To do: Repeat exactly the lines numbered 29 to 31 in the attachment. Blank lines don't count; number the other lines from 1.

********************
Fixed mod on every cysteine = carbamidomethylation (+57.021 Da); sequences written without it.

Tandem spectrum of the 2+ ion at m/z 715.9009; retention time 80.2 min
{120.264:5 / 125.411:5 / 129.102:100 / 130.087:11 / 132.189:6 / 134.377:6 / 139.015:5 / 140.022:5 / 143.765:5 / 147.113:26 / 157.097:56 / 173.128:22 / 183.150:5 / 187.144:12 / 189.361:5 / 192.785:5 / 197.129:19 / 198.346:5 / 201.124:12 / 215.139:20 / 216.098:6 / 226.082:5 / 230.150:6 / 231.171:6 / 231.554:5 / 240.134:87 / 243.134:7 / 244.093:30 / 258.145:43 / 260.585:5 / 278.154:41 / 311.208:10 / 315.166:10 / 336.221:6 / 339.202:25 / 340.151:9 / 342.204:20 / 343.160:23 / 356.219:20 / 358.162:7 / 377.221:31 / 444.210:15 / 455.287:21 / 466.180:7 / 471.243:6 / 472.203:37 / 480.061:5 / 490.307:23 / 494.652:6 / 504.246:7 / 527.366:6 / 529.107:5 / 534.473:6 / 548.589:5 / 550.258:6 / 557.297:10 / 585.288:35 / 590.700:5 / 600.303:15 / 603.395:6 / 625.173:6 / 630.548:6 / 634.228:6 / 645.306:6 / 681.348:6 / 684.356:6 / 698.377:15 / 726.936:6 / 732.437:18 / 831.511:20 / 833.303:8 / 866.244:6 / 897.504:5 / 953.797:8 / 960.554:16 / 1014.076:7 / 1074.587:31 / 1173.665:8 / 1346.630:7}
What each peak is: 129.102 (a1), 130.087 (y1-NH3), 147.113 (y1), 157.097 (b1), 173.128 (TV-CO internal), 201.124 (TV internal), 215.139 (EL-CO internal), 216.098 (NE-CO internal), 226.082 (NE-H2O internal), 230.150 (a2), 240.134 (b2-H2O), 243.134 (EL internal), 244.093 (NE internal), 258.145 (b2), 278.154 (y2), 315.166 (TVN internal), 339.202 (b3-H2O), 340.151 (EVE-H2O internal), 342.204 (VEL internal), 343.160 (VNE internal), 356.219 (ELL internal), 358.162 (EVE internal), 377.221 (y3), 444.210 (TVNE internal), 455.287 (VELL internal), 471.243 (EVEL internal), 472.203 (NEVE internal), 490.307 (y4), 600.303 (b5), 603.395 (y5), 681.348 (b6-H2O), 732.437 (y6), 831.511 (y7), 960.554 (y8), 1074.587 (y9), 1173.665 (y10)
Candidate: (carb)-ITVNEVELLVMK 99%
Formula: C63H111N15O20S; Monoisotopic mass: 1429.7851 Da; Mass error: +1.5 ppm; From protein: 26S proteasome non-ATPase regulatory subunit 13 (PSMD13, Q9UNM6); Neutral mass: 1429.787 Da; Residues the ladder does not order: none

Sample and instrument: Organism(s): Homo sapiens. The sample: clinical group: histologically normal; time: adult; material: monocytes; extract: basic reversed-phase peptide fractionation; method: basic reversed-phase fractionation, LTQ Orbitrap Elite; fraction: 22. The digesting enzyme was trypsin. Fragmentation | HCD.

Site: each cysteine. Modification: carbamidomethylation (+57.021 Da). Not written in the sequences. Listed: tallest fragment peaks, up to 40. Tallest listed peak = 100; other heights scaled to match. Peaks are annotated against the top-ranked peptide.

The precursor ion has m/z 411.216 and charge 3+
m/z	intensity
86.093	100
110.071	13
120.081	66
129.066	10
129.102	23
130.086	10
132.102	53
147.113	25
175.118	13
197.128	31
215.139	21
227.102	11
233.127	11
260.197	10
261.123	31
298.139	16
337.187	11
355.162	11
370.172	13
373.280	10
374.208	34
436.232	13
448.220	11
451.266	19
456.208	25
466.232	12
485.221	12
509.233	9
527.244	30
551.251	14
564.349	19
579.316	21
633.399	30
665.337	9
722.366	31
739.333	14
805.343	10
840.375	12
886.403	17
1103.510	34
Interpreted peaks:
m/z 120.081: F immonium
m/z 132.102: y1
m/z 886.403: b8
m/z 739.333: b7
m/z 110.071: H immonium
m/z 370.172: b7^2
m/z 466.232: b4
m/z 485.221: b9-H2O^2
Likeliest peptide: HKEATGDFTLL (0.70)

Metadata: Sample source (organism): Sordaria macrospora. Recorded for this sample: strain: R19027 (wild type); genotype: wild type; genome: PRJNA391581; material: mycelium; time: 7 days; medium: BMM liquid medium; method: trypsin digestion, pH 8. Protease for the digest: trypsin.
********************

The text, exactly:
370.172	13
373.280	10
374.208	34